Sonntag, 20. Dezember 2015

How To Make Your Game Articles More Interesting

Browsing IndieDB and a few other games sites I have noticed many indie dev folks write very dry and boring articles about their games and development, often bloated with technical details (to be fair, it happens to me too sometimes). Being a dev myself, that doesn't bother me, but most readers will click these articles away after just a few paragraphs or even sentences. I think that's a missed opportunity to grow an audience right there.

So how can you possibly make your articles more attractive? 

How do you write an interesting and compelling article?

How do you make people stick around with you longer?

Having read and observed quite a bit about this topic, I have compiled a list that may help achieving this.

  • Add all kinds of multimedia content (gifs/videos, pictures) to your article.
    If you blog about games, your pictures and gifs you post doesn't necessarily need to be about games. E.g. when talking about making music, you might write: "Don't be like a keyboard cat", followed by the appropriate cat gif and by a set of do's and don't's. You probably notice I've done this above.

  • To allow people to quickly skim over your article, divide it into small sections with headlines.
    Some people do not want to bother reading everything, just the parts that seem interesting to them (I'm like that, too). You can keep your sections as short as possible by using pictures to split up large texts into smaller chunks that are easier to read. 

  • Use an interesting format that goes along with your content.
    Important statements in bold or as headlines, whitespace and images to create reading pauses, allowing the reader to contemplate what was read. Each time you're writing an article, imagine you're orchestrating a little movie into your reader's heads.

  • Use a writing style that includes humor, wit and lyrical means.
    For example, make use of
    metaphors, aliteration, hyperbole, rhetoric... How about adding a witty headline? The possibilities are endless. Feel free to play around and develop your own style.

  • Put your own stamp on it, keep it personal and engaging!
    Add an interesting story if possible. Tell a tale or anecdote serving as a transition to what you are trying to tell and sell. Tell us how this one bug you discovered yesterday was turned into a feature!

  • Less is more, keep it short.
    Don't bloat your article with too much technical details. Avoid text walls!
    Make your audience (including the not so tech-savvy ones) interested for more, so he or she comes back to you. You can, of course, e.g. briefly explain how your game mechanics work, but I suggest creating a separated, more technical article intended for fellow devs and technically interested people.

  • Spread your content. Instead of trying to put all of your material into one post, it's often better to make two posts. Firstly, you can market those posts at different times (more people will see it) and also have more articles to spread around on your social networks. Secondly, by disclosing a bit less information readers are likelier to come back to you for more.

Feel free to add your own suggestion in the comments! Feedback is welcome and appreciated!

Samstag, 19. Dezember 2015

CamoTactics: Editor, Map Previewer, Skill System

 This is a more technical article discussing the recent features I implemented in the last three months.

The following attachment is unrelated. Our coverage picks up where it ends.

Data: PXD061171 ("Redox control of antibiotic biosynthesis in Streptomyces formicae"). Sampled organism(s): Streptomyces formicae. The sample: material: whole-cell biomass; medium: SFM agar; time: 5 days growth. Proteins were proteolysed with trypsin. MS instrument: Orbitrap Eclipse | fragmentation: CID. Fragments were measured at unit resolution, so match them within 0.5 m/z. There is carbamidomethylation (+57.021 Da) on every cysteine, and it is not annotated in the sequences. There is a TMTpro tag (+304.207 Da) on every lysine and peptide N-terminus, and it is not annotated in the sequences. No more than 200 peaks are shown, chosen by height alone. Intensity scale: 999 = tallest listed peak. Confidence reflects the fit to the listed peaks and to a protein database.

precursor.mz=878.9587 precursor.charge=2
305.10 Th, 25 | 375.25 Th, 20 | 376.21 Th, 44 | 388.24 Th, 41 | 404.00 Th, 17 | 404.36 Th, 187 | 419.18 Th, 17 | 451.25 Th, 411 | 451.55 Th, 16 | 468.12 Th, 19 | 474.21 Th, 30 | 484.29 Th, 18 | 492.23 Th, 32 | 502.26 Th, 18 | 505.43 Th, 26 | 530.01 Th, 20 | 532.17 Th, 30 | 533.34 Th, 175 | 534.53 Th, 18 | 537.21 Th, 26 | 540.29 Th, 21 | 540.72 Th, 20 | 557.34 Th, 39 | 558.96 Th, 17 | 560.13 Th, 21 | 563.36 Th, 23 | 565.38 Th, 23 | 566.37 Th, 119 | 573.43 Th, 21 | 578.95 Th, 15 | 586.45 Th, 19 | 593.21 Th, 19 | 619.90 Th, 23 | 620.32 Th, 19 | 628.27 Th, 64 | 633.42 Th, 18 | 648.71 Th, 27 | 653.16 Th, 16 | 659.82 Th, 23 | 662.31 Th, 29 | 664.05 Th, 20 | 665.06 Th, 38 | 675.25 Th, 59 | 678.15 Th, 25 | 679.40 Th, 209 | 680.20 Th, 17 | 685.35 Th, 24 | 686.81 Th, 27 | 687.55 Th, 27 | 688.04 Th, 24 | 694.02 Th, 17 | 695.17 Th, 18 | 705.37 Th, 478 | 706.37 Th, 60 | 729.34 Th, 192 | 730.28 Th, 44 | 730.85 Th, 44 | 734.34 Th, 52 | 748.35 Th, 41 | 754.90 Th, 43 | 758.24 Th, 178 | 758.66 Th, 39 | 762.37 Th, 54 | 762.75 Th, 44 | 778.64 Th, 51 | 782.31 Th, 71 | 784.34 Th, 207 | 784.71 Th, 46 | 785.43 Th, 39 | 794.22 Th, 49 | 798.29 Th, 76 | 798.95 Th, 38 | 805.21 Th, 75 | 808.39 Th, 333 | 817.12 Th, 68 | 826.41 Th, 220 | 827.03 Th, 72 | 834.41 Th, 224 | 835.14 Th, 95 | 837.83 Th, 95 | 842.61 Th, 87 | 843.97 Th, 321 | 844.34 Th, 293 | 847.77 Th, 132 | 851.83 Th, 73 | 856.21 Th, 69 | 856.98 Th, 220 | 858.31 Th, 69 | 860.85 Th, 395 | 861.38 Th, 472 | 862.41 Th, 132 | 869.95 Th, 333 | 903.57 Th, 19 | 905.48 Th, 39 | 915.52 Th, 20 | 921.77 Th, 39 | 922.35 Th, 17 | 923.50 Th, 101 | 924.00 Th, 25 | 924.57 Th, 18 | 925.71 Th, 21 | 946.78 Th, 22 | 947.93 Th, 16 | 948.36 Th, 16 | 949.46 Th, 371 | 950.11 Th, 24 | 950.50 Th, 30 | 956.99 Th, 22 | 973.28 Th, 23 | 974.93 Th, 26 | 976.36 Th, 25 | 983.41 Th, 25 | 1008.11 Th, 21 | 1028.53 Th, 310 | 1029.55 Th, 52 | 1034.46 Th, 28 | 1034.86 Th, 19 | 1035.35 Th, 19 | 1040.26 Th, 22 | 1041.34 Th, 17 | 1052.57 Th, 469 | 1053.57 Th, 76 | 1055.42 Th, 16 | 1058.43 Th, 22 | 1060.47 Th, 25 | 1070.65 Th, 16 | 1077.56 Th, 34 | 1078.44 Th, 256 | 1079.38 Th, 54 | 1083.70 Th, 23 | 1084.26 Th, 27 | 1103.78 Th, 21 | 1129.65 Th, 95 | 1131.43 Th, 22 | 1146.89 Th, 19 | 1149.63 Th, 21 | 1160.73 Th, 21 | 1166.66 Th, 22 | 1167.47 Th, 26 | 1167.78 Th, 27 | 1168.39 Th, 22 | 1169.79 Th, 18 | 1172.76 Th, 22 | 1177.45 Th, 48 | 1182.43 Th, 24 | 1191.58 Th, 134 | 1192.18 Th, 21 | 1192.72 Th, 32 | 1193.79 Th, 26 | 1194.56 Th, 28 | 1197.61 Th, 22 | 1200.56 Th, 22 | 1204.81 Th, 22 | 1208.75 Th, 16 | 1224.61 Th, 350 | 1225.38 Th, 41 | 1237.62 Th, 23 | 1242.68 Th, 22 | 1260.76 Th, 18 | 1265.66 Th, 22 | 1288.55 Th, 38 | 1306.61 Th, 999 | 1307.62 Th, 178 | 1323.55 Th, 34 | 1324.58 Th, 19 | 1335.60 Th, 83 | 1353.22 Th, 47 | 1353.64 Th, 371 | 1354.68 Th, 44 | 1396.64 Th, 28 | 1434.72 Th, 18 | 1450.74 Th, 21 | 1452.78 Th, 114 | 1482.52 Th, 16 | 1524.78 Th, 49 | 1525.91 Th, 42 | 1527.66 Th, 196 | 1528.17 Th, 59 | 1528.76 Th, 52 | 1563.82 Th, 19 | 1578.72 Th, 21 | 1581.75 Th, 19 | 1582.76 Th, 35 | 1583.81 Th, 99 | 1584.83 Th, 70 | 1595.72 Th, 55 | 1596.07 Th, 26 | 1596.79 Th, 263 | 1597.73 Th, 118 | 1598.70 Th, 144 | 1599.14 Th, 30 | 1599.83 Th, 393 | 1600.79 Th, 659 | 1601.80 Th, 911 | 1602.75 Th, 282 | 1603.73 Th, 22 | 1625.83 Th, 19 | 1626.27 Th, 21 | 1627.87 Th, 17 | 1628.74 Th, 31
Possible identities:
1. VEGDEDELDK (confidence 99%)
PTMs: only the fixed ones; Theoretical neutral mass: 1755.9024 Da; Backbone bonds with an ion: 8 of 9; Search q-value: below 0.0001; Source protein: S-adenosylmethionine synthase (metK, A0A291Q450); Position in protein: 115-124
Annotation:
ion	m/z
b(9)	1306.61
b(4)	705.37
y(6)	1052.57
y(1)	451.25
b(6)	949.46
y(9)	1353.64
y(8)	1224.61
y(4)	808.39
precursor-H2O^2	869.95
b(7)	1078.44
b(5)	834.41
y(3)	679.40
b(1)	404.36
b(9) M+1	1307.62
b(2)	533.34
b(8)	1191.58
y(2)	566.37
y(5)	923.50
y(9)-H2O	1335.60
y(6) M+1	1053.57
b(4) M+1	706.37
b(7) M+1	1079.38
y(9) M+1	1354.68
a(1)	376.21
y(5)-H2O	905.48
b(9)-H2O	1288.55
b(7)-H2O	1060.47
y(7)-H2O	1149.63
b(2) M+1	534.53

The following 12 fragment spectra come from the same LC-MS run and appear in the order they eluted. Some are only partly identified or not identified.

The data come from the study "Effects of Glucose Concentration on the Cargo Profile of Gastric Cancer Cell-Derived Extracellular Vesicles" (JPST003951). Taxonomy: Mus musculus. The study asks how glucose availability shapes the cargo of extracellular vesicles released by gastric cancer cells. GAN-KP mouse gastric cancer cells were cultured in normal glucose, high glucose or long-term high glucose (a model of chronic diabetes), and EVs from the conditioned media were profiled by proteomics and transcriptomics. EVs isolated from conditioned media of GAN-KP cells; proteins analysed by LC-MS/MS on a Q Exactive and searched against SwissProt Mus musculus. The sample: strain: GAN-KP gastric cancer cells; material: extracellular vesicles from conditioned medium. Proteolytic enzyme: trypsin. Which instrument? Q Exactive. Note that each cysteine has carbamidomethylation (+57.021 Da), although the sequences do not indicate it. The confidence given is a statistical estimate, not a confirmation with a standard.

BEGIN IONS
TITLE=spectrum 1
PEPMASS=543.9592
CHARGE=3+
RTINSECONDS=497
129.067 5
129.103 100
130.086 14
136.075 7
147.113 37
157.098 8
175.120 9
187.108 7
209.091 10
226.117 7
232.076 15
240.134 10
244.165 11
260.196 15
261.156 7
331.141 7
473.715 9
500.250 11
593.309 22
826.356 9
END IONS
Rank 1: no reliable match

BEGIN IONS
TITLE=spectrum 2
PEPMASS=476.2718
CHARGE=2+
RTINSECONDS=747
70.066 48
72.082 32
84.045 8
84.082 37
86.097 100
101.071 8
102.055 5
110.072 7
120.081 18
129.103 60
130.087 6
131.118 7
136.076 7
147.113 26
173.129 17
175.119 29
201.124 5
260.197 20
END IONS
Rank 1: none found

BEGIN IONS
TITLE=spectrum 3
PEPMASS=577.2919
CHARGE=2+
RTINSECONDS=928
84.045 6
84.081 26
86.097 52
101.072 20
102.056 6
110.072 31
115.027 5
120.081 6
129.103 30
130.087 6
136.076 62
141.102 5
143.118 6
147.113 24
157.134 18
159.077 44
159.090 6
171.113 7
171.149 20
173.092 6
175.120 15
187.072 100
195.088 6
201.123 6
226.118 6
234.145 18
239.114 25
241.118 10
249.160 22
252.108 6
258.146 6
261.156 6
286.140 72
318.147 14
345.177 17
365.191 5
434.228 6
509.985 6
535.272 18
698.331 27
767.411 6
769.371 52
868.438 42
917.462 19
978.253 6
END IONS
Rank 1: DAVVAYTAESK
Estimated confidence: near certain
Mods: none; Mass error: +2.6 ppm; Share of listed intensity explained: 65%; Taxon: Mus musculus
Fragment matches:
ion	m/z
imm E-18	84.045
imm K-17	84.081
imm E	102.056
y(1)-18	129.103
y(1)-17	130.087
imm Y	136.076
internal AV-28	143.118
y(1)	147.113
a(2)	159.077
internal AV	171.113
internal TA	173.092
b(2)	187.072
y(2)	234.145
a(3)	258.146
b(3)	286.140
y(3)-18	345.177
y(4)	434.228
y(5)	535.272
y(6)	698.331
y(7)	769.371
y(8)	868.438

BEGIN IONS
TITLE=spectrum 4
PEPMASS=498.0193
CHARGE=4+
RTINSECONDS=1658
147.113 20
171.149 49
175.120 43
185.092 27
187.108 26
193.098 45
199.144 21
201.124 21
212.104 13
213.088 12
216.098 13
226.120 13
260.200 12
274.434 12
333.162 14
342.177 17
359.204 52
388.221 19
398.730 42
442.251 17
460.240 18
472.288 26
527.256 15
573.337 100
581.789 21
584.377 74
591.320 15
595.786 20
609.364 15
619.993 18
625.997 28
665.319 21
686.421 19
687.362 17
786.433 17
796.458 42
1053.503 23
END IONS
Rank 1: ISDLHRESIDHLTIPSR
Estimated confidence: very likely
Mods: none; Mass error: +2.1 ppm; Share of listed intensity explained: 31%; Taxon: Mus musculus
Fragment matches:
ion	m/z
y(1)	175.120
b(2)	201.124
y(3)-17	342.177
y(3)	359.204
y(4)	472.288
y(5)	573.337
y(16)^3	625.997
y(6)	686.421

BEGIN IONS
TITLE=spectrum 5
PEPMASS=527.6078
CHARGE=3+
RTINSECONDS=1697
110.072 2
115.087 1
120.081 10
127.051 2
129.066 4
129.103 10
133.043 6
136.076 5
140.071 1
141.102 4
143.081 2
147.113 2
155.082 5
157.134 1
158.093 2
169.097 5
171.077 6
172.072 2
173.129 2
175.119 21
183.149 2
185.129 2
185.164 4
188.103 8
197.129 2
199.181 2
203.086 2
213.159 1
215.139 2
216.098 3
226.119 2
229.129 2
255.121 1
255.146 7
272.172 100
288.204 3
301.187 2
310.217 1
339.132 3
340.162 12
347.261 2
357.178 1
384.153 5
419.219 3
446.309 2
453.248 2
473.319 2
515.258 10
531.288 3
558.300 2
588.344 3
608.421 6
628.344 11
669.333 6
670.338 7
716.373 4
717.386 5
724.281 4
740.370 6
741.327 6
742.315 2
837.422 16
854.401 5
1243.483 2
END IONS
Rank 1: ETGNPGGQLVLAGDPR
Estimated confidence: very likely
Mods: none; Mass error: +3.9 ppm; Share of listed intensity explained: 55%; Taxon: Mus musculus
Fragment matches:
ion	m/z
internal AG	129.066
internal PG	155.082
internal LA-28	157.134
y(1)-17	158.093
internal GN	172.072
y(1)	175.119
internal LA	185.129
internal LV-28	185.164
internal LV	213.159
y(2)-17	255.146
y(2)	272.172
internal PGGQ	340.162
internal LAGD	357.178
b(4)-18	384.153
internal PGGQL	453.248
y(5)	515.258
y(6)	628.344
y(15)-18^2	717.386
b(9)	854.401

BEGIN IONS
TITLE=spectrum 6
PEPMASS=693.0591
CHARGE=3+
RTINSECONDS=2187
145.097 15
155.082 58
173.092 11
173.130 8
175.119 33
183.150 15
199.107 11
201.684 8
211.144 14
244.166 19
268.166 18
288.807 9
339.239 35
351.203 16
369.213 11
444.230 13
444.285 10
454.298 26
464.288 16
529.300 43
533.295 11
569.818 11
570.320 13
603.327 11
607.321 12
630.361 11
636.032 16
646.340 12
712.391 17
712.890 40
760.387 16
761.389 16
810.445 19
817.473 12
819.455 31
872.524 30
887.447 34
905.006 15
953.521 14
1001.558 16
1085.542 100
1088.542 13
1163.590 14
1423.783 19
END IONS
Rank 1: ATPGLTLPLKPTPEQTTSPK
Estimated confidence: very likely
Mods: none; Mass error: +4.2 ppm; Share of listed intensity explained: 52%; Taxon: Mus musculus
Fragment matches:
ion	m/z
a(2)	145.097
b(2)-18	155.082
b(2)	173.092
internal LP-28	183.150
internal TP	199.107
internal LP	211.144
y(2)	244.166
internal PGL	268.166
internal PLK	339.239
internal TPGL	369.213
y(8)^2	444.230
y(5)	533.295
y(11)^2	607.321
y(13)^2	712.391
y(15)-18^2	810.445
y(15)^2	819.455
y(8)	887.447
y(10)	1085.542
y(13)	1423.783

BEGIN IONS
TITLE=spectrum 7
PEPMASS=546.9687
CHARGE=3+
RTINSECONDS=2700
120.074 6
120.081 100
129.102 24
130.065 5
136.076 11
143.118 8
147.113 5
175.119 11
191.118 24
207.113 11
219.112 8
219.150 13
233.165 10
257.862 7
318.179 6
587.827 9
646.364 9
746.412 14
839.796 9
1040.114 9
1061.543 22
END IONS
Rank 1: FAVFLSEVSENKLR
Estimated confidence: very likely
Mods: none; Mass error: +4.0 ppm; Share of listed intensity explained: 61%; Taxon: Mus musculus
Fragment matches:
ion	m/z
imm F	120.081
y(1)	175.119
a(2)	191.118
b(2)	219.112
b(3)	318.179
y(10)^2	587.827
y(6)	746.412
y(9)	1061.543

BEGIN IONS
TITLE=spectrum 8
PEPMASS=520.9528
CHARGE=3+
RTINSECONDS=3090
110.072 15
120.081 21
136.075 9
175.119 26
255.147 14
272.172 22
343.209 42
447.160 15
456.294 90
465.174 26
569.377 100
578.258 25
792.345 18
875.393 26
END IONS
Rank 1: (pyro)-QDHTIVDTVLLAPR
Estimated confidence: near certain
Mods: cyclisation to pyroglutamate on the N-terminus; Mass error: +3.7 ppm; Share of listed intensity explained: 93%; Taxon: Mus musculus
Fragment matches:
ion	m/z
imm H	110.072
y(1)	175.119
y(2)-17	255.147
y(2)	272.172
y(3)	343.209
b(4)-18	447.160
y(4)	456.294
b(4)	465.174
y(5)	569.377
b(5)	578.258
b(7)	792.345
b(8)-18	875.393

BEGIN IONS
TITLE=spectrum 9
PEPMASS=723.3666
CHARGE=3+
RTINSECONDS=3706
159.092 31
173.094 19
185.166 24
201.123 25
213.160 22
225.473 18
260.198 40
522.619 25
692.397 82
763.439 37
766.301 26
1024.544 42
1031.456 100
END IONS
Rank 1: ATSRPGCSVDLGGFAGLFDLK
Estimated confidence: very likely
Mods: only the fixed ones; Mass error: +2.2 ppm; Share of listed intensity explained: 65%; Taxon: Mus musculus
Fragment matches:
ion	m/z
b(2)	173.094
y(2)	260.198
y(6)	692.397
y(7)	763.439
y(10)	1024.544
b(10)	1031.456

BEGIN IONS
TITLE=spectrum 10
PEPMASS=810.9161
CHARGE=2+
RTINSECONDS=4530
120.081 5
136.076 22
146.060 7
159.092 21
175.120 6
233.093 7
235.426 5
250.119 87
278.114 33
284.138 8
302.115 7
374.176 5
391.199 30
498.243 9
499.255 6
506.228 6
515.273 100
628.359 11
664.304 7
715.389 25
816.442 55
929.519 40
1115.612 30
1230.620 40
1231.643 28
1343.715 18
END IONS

I'm happy to be back, developing this game. So let's talk about some of the recent things I have been working on: editor implementation, database changes, improvements to the skill system, and other technical things, which I explain in more detail.

Editor Implementation: Create your own data!

I've been working on an editor implementation, that currently works as a proof of concept. Some objects are a pain to edit manually and having a visual and idiot-proof interface to do that is nice to have.

It's capable of fully automatically creating a display component using properties information defining how a class should be displayed (like a Weapon in the picture to the left). For example, hit points are being displayed as spinner component with a range limit from zero to infinity: that means you cannot enter values below zero. For defining projectile IDs (that specify the caliber of a weapon), an ID editor helps choosing one valid projectile by getting all projectiles currently existing in the database.

The method of fully automatically generating a display component like this can also be used to display objects in the GUI, due to its modular nature and compability between frameworks. Spares me to create info screens manually!

Database Improvements: I don't care what framework you're on!

All data is now saved in binary or JSON files. The database managing sprite sheets is now compatible across different frameworks (libgdx as used by the game, java swing as used by the editor). The game will know what type of images are needed and loads the correct image classes. What files (that means, image, binaries or JSON files) should be loaded is freely configurable, too, which will be a paradise for modders.

I am also working on controller bindings so I can implement gamepad support and changable controls.

Skill System: All your perks are belong to me!

The skill system got a redo as well, going from a purely mathematical/formula approach to a more "perk-based" or percentual approach. A test setup of this you can see below. The output consist of total experience, the current experience in this level, followed by a list of skills or properties.

The plan is to make it possible to train skills by using them and degrade them if you don't. The effectivity of all skills improve as you level up.

Let's take the first property as example:

"Hitpoints [100]: 142 - 21%" 

It's basically interpreted as:

Attribute [BaseValue]: CurrentValue - Skill%

Hit points are affected by a skill called "Hard as a Rock", which is 21%. So if you are Lieutnant rank with 21% of this skill (which isn't much at all), you will have ~142 hit points available. The BaseValue is multiplied with Skill% and then calculated together with the rank of your character. If you level it up enough by taking damage and killing enemies in melee, your hit points can increase up to 500 and more.